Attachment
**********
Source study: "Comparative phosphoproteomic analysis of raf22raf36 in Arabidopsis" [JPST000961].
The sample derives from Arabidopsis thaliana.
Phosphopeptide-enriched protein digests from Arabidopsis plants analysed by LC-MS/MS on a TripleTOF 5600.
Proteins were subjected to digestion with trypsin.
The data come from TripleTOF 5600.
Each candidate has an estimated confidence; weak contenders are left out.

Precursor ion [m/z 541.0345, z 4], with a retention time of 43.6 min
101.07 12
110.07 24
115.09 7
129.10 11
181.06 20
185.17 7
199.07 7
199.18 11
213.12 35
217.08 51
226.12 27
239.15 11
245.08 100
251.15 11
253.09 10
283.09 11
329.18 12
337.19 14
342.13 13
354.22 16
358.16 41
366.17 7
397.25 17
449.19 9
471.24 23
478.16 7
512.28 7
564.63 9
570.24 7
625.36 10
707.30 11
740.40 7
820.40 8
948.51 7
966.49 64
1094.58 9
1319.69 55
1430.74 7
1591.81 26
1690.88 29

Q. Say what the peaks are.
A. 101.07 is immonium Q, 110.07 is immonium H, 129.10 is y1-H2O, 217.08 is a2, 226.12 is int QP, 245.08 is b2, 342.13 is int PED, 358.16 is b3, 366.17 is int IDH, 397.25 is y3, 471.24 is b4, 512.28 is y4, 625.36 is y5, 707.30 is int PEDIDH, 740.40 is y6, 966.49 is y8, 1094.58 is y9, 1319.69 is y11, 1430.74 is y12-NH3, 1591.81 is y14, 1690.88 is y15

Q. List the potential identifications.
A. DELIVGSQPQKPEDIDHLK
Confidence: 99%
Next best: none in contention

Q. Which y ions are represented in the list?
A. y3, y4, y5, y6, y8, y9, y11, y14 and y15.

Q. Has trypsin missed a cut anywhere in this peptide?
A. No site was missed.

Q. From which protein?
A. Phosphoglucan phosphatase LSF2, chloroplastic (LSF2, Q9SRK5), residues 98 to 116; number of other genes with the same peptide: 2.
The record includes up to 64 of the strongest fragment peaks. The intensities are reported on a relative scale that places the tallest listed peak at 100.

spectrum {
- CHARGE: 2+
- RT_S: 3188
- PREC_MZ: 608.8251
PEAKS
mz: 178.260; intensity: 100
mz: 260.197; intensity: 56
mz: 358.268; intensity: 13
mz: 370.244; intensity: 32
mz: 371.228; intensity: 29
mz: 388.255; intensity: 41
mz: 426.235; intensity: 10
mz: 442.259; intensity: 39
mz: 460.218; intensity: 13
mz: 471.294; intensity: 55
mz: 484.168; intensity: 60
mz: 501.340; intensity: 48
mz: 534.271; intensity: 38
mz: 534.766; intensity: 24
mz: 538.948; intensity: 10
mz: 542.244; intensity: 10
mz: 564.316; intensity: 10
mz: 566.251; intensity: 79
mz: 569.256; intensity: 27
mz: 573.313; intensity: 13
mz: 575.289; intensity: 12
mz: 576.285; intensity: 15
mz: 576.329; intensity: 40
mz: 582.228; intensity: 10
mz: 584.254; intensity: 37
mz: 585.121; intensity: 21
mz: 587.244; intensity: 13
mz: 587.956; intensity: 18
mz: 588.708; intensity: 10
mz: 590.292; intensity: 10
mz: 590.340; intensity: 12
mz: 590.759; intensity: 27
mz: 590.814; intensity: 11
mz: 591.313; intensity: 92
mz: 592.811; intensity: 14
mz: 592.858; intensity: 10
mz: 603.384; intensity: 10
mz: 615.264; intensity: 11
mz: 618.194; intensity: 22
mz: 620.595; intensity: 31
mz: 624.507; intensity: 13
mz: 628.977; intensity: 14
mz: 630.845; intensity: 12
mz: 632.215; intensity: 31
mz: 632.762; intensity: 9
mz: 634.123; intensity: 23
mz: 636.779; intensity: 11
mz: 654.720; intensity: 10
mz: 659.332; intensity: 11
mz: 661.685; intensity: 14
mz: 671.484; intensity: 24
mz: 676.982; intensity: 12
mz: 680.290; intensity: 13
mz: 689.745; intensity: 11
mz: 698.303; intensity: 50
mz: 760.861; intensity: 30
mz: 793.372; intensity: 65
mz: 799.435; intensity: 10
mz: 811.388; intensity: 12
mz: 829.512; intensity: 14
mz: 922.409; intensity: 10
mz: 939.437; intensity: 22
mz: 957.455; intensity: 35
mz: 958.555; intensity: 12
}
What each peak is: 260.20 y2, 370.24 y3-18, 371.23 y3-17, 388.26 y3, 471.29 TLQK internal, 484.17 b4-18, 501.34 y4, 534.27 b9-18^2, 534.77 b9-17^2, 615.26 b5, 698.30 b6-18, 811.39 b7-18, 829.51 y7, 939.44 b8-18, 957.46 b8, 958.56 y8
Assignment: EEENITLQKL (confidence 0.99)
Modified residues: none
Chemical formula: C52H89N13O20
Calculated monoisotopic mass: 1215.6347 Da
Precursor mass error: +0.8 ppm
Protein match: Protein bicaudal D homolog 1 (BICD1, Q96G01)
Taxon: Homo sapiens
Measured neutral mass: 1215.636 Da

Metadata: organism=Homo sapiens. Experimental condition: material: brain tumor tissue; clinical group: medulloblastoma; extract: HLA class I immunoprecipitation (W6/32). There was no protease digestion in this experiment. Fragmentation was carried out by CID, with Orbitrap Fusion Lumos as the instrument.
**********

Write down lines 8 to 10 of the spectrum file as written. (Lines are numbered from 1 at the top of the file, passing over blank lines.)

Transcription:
101.07 12
110.07 24
115.09 7